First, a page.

PhD in Celtic & Anglo-Saxon Religious Studies, PhD in Spiritual Counseling

PhD in Spiritual Counseling degreeCustom PhD degree title for your degree diploma

One of our recently ordained ministers also needed a religious PhD degree via distance learning with credit for his life work, and he needed it for a specific spiritual niche in which he works. We do allow PhD candidates to “design” their degree title to match what they are doing in the field of spirituality. Sometimes it is very interesting the religious degrees they need, such as PhD in Vedic Studies, or Jewish Theology, or the unique degree diploma we conferred this week — PhD in Celtic & Anglo-Saxon Religious Studies.

Traditional PhD in Religious Studies or Religion

Many people just need the traditional PhD in Religious Studies or PhD in Religion, while some are doing spiritual or pastoral counseling and need a counseling degree.

PhD in Pastoral Counseling is similar to PhD in Spiritual Counseling

Many ordained clergy are doing a lot of spiritual and religious counseling, traditionally called “Pastoral Counseling”.  So the seminary often gets requests for a PhD in Pastoral Counseling in some countries called the DPC or Doctor of Pastoral Counseling. We also get requests for its more modern version, the PhD in Spiritual Counseling and sometimes a PhD in Christian Counseling. All of these seminary doctorate degrees entitle the recipient to be called a doctor and put Dr. in front of their name, just as the D.Div (Doctor of Divinity) and Th.D. (Doctor of Theology) allow.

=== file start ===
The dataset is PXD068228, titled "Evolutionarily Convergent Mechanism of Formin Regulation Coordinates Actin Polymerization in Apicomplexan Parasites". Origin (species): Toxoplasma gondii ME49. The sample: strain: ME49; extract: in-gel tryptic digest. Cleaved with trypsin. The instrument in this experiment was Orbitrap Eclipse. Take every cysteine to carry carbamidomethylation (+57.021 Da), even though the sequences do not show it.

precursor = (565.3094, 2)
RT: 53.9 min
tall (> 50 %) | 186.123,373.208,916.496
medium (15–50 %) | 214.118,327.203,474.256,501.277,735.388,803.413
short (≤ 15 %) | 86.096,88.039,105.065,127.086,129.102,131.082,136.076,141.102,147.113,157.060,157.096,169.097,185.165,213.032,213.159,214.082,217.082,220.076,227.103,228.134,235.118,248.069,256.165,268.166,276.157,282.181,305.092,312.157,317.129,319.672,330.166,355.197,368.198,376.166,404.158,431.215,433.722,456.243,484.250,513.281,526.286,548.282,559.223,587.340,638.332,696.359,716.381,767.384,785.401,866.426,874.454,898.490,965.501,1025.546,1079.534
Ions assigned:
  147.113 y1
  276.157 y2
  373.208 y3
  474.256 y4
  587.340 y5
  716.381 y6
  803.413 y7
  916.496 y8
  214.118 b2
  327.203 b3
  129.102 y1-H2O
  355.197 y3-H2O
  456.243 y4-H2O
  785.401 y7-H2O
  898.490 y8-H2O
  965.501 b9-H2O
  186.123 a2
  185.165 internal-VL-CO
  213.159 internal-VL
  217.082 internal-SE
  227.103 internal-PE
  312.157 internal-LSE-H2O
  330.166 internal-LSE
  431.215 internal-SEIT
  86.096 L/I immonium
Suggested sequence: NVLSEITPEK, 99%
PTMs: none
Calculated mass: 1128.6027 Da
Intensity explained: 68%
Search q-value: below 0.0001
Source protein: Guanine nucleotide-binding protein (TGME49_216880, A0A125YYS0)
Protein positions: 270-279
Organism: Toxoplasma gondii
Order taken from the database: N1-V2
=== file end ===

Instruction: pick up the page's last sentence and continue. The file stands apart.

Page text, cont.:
Become a Rev. Dr.

And since we always ordain our degree graduates (unless they are already ordained as a minister, rabbi, or other clergy) the religious doctorate degree graduate may also be called a Rev. Dr., such as Rev. Dr. Jean Goddard.  Read all about that in our Seminary Doctorate Degree center.

One thought on “PhD in Celtic & Anglo-Saxon Religious Studies, PhD in Spiritual Counseling

  1. rutherford

    What goes around does indeed come back around. Karma is the law of cause and effect, the law of balance and of true justice. But karma is not a form of punishment. That is a perception of the ego. Instead, try and look at it as a spiritual lesson, a way in which we learn that our actions have consequences. Good deeds create “good karma” and bad deeds create “bad karma.” How others treat you creates their karma; how you react to them is yours. Becoming consciously aware of every action and reaction you have toward another is the path toward dissolving all negative karma, and transcending the wheel. Browse online through to know more about spirituality.

    Time is the distance between cause and effect. Time is the space between crime and consequence. And time is the gap between every deed and its appropriate dividend. As our soul matures, the amount of time diminishes between negative deeds and negative consequences. In other words, an “older soul” is more likely to receive instant karma for creating “bad karma” compared to a “younger soul” who may not receive retribution for many lifetimes.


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